• 04.13.16

A Crazy Map Of 250,000 Swimming Pools Reveals Los Angeles County’s Inequality

In the ultra-rich suburb of Hidden Hills, you’re basically required to have a pool. South L.A.? Good luck finding one.

A Crazy Map Of 250,000 Swimming Pools Reveals Los Angeles County’s Inequality
Pools as far as the eye can see.

The Los Angeles metro area is one of the most unequal places in the U.S.–a household in the top 5% income bracket earns nearly $250,000, more than 10 times what a household in the 20th percentile makes. A new map tells the story of that inequality through a classic symbol of Southern California: the swimming pool.


Unsurprisingly, neighborhoods like Bel Air and Hidden Hills–a gated community in the San Fernando Valley–are dotted with sprawling pools, while they’re rarer (and smaller) in poorer neighborhoods in around the center of the city.

Mapmaker Ken Schwencke downloaded tax parcel data from the L.A. County Assessor’s Office, and originally considered mapping the taxable value per square foot, “in itself sort of a proxy for poverty,” he says. But then he noticed an option to search for homes that have a pool, and thought it was a more interesting way to look at inequality.

The lack of pools in some neighborhoods isn’t necessarily because of a lack of space. “It turns out that South L.A. and other neighborhoods do have a lot of single family homes,” says Schwencke. “It’s just that they can’t afford the space, the upkeep, of everything that goes into a pool.”

As you click through the visualization, it randomly zooms to an aerial view of a neighborhood, something that Schwencke found himself doing as he explored the data. “I just started googling random addresses and looking at the pools,” he says. “I found myself doing this a lot, and so I built a system to do it for me so I could browse the data set.”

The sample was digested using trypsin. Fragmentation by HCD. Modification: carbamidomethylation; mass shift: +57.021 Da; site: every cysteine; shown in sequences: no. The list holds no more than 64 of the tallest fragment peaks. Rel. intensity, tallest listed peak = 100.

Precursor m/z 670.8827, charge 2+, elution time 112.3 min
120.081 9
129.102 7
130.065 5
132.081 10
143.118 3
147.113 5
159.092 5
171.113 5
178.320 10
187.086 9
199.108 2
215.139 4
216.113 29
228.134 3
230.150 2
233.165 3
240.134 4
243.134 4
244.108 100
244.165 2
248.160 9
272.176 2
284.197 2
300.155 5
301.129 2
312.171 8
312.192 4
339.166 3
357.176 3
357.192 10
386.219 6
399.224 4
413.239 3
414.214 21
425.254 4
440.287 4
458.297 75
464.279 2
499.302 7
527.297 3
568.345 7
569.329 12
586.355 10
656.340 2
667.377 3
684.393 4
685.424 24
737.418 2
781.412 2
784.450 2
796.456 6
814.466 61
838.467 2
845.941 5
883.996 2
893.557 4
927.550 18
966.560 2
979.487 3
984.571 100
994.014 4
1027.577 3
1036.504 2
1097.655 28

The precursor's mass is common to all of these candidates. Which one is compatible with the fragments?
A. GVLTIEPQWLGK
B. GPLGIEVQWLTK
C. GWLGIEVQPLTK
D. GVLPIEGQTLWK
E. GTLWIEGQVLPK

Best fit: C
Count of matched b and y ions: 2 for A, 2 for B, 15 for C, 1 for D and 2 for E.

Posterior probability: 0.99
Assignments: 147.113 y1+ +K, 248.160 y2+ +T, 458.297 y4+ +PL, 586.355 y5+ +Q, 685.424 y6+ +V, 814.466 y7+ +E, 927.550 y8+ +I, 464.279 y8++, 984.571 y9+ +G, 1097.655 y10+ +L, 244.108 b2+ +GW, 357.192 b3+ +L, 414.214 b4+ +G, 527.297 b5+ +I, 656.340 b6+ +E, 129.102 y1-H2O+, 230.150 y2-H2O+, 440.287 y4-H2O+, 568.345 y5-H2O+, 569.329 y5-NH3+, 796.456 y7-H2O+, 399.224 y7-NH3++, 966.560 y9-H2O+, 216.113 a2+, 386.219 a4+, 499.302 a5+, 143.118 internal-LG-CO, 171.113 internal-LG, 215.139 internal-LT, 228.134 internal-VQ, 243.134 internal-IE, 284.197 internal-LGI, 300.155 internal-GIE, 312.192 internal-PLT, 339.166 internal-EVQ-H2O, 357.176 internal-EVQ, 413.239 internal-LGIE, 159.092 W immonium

The contrasts are obvious. “You start to notice these differences, like if it blasts you over to Hidden Hills or Beverly Hills or something like that, these pools are with really big houses with really lush yards,” he says. “If it shoots you over to another part of the city, maybe further in the central area, it’s sort of just a row of tiny houses, and you notice that there’s only one, little kidney-shaped pool.”

In total, there are roughly 250,000 pools in L.A. County, far more than a previous atlas showed when other designers attempted to map the pools in city limits. In Beverly Hills, 60% of homes have a pool; in Hidden Hills, 87% do.


It’s interesting to explore, even if you know the city well. “As many people have, I’ve flown over L.A., you look down and you do see lots of pools,” says Schwenke. “I think I expected to see more in the middle of the city. They didn’t actually exist. I was struck by just how dense pool ownership was outside of the central part of the city…it makes sense on a lot of levels. But I think when you see it it’s sort of striking.”

About the author

Adele Peters is a staff writer at Fast Company who focuses on solutions to some of the world's largest problems, from climate change to homelessness. Previously, she worked with GOOD, BioLite, and the Sustainable Products and Solutions program at UC Berkeley.